On Friday, reporters from several national media outlets stormed the home of the San Bernardino shooting suspects, rooted around their possessions and talked about what they were finding, as they were finding it, during a live broadcast. The journalists dug around the apartment, which was also home to a 6-month-old baby and one of the shooter’s parents, and read aloud bank statements, driver’s licenses, and just about anything else they found lying around. It was an utterly surreal piece of live television on several levels, and the most outrageous moments of the San Bernardino media scrum are worth examining in full.
Reporters from MSNBC, CNN, and others gained access to the home Friday morning after the FBI had conducted its own investigation on the premises. (Later, MSNBC said in a statement to the Hollywood Reporter that it regretted several shots that were aired on live television.) They were let in by a landlord, who used a crowbar to pry away a barrier in front of the door that the FBI had erected. The apartment was still full of personal possessions, as well as federal documents, and the reporters revealed bits of information on this material, including the home address of one of shooter’s parents.
Oy vey. Here are some of the most absurd moments from Friday's completely bizarre media escapade:
Reporters Revealed Personal Information Of Non-Suspects
The apartment was full of the inhabitants’ personal effects, and the reporters on the scene had no compunctions about reading aloud and broadcasting images of what they found. They showed the driver’s license and Social Security card of Rafia Farook, the mother of one of the shooters, and revealed her bank routing number.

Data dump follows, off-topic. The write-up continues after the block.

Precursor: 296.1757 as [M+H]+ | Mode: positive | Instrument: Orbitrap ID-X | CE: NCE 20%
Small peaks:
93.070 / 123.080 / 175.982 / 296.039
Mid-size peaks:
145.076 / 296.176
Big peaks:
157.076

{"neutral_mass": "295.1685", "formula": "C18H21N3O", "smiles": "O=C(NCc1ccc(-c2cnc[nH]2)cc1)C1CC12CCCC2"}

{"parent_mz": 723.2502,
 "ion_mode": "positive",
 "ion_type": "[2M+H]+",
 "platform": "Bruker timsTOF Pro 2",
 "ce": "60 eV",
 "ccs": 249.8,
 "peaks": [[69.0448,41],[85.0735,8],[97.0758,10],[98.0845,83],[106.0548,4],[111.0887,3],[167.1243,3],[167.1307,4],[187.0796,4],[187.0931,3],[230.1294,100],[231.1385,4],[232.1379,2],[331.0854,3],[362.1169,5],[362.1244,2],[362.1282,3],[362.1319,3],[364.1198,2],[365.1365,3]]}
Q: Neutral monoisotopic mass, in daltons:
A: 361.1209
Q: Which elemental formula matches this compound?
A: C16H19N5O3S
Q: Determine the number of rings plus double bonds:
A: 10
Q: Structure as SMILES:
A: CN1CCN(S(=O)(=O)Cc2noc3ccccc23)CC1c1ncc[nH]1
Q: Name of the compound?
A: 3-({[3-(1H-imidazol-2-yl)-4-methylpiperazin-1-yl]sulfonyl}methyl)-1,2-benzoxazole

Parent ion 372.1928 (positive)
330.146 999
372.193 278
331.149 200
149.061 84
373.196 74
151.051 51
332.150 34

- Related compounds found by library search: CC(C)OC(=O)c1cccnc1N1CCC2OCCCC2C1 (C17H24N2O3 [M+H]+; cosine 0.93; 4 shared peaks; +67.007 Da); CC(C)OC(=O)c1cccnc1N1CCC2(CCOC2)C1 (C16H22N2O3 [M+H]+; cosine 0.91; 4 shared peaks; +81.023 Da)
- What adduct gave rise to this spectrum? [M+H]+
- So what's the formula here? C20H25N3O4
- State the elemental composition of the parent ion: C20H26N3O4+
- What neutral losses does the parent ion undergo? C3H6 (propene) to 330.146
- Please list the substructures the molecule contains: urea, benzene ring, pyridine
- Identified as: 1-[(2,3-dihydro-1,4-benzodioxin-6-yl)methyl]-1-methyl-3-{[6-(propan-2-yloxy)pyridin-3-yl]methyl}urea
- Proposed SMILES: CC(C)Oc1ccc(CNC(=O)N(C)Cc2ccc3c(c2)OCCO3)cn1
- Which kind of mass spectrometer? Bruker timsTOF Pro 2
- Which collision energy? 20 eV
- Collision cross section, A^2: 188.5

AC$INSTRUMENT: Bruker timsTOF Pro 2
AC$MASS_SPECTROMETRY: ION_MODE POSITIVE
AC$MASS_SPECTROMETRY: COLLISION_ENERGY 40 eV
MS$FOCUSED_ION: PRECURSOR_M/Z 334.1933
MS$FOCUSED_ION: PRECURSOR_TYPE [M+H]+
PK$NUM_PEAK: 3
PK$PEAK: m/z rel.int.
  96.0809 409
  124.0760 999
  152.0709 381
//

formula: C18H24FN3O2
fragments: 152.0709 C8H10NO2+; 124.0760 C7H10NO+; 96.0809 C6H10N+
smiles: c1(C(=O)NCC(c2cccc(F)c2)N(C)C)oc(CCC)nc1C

There Were Still Tons Of FBI Documents Lying Around
Despite some conflicting initial reports, the apartment wasn’t an active crime scene when the media entered — the FBI had already “cleared” it, according to an agency official. And yet, for reasons that are unclear, the FBI left a bunch of its own records at the scene, including a list of material that it seized from the residence.
Networks Aired Footage Of The Baby’s Toys
Was this really necessary? While traipsing around the apartment, MSNBC reporter Kerry Sanders started rummaging around the crib of the shooters’ 6-month-old child, and did an on-air inventory of the child’s toys. “All the things that you would expect to find in a child’s room,” he said. That’s #journalism for you.
A Producer Chastised Her Reporter On-Air For His Conduct
At one point during CNN’s foray into the apartment, reporter David Begnaud strolled into one of the bedrooms and read the name that he saw on an ID card. His producer, who was also present, chimed in moments later: “David, we should probably be very sensitive about talking about anybody’s names on those documents,” she said. It’s never a good sign when your boss criticizes your job performance in front of a live TV audience.
Non-Media Members Were Allowed In As Well
A CNN reporter allegedly said on-air that a woman with a dog was seen entering the building. Unless she was a reporter and that was her service dog — a possibility — this would seem to indicate that just about anybody was allowed to mosey around in the shooters’ apartment and take home a memento, or perhaps review some FBI documents.
An MNSBC Anchor Implicitly Criticized Her Own Network For The Mess
Melissa Harris-Perry, an MSNBC host, responded to the media scrum by tweeting that “corporate ownership has consequences.” This is a reference to the “firewall” that traditionally exists between a news organization’s business side and its editorial side; there’s a basic understanding that the interests of a media outlet’s corporate ownership should never override the journalistic ethics of its editorial branch. Harris-Perry is suggesting that, in this case, the firewall has been breached.
A CBS Reporter Claimed, Laughably, To Be Restraining Himself
At one point during David Begnaud’s investigation, he saw a collection of personal documents on a bed — but refrained from touching them, because “it’s not my personal property, and I don’t think it’s appropriate to do so.” How noble!
Twitter, in a rare show of unity, uniformly criticized the networks for their behavior.
MSNBC released a statement later saying that it "regret[s] that we briefly showed images of photographs and identification cards that should not have been aired without review." Which, of course, was only one part of the problem.